A lot of you will know how wood moves, but if you are starting out then it can all be a bit of a mystery. In order to work competently with wood we must know how wood moves as it shrinks and dries. It can be easy to get caught out and find that the project you have been working on has now warped or shrunk in such a way that is no longer saleable.
The above diagram should be self explanatory. Tangentially cut wood is also know as through and through cut or flat sawn, and I am sure is also know by many other terms as well. (1) in the diagram is a radially cut, or quarter sawn wood. Radially cut wood can be more expensive because it is the most stable and often has lovely medullary ray patterns on the surface, as in quarter sawn oak, or lacewood in London plane.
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Turned green oak and dried, then cut into discs. The measurements are 32.55mm and 28.88mm making a shrinkage of 3.67mm.
We can see that wood shrinks far more along the growth rings than across the growth rings.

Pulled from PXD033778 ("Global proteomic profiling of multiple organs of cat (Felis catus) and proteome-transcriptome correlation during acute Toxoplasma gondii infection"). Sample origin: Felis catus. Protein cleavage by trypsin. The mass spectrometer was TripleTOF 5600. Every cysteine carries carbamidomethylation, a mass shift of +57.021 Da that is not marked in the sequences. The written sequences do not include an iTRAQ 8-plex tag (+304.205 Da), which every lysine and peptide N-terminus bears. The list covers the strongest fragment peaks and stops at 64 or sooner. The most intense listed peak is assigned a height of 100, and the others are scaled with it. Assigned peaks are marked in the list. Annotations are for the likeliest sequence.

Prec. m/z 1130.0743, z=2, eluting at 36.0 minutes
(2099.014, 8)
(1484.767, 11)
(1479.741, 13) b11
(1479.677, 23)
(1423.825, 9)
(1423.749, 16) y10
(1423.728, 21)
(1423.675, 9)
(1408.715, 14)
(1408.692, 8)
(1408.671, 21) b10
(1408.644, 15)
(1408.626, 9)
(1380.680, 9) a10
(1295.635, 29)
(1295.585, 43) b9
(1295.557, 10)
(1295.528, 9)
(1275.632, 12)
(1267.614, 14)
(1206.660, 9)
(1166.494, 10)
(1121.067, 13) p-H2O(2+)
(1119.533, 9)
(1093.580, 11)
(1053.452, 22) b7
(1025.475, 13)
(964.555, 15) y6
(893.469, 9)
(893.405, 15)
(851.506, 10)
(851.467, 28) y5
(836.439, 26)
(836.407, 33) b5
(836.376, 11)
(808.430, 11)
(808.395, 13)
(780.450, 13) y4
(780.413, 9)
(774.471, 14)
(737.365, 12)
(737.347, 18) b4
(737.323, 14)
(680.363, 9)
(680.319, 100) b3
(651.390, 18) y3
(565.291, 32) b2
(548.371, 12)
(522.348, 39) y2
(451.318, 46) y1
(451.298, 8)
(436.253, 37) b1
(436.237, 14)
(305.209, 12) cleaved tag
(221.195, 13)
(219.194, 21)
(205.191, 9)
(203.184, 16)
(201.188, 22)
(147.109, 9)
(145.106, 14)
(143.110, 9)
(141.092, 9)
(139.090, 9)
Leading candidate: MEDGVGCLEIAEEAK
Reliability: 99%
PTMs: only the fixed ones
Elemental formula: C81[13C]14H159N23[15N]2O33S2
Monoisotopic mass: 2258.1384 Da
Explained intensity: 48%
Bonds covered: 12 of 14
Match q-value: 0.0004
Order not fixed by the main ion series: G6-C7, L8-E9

Radial on the left; green size 83.10mm dried width 81.50mm which is a 1.6mm shrinkage
Tangentially cut on the right; 83.65 and dried width 78.50 which is a 5.15mm shrinkage.
Radial on the left 29.15mm green, 28.21mm dry, 0.91 shrinkage
Tangentially cut on the right, green 29.05 green, 28.58 dry, 0.47 shrinkage.
This is a 19.5 inch wide oak plank 3 inches deep. There is no way that this could ever be planed down to 3 inch thick plank, you would be very lucky to get 2.5 inches deep planned plank from this. Note how it has shrunk more at the ends and is thicker in the middle. All flat sawn planks will cup, even kiln dried stock that has been planed and thicknessed flat will still have a tendency to cup over time.
I have not talked about dimensional change in the length, well there is none to speak of, especially in short lengths of wood. My bit was exactly the same length. I am sure there will be a slight reduction in length, but I have never set aside a 12ft plank and measured it green and dry.
This is how a bowl shrinks as it dries. I love how the wood always has the final say in pole lathe turned bowls.